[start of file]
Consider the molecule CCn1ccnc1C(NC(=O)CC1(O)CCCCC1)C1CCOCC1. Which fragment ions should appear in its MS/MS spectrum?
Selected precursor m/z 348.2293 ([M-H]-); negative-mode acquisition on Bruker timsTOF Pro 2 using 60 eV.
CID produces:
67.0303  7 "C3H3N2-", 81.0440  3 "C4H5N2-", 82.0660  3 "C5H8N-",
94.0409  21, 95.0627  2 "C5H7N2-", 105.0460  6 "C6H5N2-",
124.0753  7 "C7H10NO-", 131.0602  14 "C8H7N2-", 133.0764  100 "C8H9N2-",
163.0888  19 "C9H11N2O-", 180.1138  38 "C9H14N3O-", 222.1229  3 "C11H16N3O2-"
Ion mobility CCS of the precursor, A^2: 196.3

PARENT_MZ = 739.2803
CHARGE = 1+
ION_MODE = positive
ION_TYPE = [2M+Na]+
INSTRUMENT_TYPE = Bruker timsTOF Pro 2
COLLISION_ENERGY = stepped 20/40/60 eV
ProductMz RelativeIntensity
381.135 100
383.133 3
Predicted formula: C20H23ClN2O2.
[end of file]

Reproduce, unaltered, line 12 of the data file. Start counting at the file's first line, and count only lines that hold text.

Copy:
ION_TYPE = [2M+Na]+